CLT & glulam
The ‘stick’ glulam frame consists of columns and beams, on which sit 140 mm CLT floor slabs, supported by ribs. Due to this construction by manufacturer Stora Enso, the thickness of floor slabs can be reduced considerably, in this case to match the exposed external glulam beams. In addition, floor to ceiling heights are maximised, and a lighter weight overall structure is produced.
Thanks to the structural engineers suggesting this approach, the alternative of a “potential 200 mm thick CLT panel to span 6 metres was avoided,” says Allen-Burt. He adds that it’s “potentially a more stable structure, as it’s deeper overall when the glulam ribs are taken into account.
There were compromises when it came to the interior of the building and the question of exposing the CLT panel walls, due to the client’s desires for their own distinctive decor. Says Allen-Burt, “we worked very hard to disguise all the bracketry, but when the Ivy came on board they covered everything up.” Despite the diagonal metal bracing, this is largely a timber building; the lift and stair cores are CLT, as well as stair treads and risers.
Another benefit of going for timber wherever possible, supported by the contractor BAM, was that subcontractors on site were minimised. The architects and contractors decided to maximise efficiency by allowing all of the trade packages that did exist to be “effectively subcontractor designed.” Allen-Burt explains: “We took our design up to a very detailed phase 3, but ultimately most of the elements other than the frame itself were designed and detailed further with the subcontractors.
“It was a very collaborative process, rather than traditional D&B jobs where you put forward a design intent, something else comes along, and doesn’t quite work or coordinate.” Allen-Burt adds: “It actually helped us to resolve complicated interfaces.”
As part of the drive to minimise packages, Allen-Burt pushed for a CLT screen to be included around chillers and boilers in the roof. An unintended benefit of this occurred when the restaurant suffered a small fire on the roof terrace three months after it opened, despite significant damage that meant the glass and steel enclosure had to be replaced, the restaurant levels below were able to resume operation within 24 hours, partly because the fire charred the CLT wall, but it didn’t spread to the plant room.”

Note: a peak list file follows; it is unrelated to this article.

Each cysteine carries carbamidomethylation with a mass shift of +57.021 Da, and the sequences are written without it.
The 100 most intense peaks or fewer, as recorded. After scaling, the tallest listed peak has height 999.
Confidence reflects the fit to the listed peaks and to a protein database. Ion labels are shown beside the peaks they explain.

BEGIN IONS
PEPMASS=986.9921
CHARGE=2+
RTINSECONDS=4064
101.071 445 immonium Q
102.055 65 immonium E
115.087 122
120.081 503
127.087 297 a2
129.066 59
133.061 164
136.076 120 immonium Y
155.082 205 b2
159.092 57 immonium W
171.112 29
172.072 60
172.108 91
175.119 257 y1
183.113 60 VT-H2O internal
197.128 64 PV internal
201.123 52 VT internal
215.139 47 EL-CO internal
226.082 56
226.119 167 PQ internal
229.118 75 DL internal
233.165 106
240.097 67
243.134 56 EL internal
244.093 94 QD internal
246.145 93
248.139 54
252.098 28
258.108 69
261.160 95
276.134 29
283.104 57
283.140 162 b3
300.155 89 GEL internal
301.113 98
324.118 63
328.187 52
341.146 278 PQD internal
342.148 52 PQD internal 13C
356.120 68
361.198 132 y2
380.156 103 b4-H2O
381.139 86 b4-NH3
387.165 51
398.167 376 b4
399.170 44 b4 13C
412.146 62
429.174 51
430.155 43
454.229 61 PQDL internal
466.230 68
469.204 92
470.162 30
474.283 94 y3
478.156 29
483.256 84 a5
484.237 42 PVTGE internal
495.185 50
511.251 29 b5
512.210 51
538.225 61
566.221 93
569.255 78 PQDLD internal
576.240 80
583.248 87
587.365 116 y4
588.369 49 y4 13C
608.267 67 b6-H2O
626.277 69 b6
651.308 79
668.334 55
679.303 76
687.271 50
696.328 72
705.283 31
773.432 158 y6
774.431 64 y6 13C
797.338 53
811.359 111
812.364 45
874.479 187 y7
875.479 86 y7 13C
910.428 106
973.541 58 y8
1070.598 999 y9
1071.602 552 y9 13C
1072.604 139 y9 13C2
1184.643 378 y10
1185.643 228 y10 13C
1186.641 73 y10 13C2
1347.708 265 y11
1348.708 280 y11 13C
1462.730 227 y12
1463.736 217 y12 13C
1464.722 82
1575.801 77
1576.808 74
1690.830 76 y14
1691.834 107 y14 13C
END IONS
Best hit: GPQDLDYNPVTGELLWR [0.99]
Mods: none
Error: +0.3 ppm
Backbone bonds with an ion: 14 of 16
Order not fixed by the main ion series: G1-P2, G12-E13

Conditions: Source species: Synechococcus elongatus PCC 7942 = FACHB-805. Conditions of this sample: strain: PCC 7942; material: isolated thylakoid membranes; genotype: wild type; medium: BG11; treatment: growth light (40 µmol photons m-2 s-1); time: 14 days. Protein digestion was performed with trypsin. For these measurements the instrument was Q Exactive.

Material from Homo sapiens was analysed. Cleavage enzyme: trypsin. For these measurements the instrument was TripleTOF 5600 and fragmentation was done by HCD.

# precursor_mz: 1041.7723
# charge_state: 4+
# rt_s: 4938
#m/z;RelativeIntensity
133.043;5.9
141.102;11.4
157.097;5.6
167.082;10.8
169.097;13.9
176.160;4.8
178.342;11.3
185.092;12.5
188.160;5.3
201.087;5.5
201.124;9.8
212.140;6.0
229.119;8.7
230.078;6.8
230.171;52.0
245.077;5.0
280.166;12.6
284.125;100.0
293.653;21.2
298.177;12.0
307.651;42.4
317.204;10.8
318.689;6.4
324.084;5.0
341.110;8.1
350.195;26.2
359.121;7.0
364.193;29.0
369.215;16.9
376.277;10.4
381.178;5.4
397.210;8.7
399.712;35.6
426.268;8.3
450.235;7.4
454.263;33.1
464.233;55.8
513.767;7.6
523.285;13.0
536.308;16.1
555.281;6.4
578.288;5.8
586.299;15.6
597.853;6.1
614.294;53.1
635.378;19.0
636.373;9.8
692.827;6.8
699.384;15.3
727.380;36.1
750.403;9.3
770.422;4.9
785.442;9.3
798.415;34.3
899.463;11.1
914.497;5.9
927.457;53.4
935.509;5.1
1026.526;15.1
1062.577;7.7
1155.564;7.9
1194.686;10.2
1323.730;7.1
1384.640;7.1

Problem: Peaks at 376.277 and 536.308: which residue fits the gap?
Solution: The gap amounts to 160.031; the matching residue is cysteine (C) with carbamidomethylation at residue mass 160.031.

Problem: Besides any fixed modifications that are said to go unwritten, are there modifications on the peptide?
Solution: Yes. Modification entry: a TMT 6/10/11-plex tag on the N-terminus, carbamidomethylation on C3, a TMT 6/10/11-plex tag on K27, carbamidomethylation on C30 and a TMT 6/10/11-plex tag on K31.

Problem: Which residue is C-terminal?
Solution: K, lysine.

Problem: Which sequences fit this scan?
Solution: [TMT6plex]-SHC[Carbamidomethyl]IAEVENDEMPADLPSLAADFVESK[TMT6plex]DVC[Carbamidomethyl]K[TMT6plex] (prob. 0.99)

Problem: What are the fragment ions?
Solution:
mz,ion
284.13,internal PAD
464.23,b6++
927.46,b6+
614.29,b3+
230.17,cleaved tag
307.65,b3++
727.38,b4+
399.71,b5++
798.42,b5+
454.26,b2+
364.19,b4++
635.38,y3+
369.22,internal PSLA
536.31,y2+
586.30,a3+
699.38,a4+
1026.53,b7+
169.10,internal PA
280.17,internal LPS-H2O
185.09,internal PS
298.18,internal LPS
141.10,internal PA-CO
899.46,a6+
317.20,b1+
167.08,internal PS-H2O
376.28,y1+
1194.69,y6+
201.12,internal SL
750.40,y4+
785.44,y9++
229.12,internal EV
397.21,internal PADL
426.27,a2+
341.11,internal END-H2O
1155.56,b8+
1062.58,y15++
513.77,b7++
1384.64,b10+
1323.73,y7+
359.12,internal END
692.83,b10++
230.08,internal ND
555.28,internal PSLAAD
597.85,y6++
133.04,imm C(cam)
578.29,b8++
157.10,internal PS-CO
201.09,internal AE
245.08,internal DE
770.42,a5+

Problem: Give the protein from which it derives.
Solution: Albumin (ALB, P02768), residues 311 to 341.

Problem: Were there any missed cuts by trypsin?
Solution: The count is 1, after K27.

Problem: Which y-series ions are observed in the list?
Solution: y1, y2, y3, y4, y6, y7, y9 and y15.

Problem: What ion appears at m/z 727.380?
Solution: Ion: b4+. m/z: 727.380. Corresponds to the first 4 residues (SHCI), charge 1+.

The idea for a ‘field’ in the square to provide an oasis for office employees and others “came from Allied London,” says Allen-Burt, adding that they are “very good at creating narratives for places and weaving them into developments.” The concept developed by landscape architect Layer reflects the local history, there having been a garden nearby.
Working with Sheppard Robson, they developed ideas of “field edges, meadows, woodlands – an existing group of trees further down in the public realm would be retained.” The two kiosks in the square tie in with “ideas of timber shacks in woods and fields,” and the landscaping scheme “tapers down from the woodland into the ‘field edge’ and more rough cut areas, into a ‘meadow.’” Finally there are more lawned areas with hard landscaping, adjacent to the new building.
This modest scheme, by Sheppard Robson’s standards, demonstrates what the architects can do to create a carefully textural timber building, and one which stretched their proven abilities into new areas. Having shifted somewhat from its original concept, its low pavilion form still adds a sense of welcome relief to a commercial district which exhibits the familiar glass and steel materiality of many of its counterparts.
Costing only £5m, the building represented a different challenge for Sheppard Robson, given the amount of design time and effort it would require. However it’s a “career highlight” for Neal Allen-Burt, who adds: “It’s not often we get a chance to do something like this.” The results of a somewhat experimental approach to using timber are bearing fruit: “Some of the ideas on it we have developed on the project are starting to inform ideas of how we may use timber on other buildings in the future.”
Client: Allied London
Architect: Sheppard Robson
Tenant: The Ivy
Main contractor: BAM
Structural engineer (superstructure): Engenuiti
Structural engineer (substructure): RoC Consulting
Floor area: 1,150 m²
Landscape architect: Layer (Landscape Architecture)
Timber frame: B&K Structures
CLT & glulam manufacturer: Stora Enso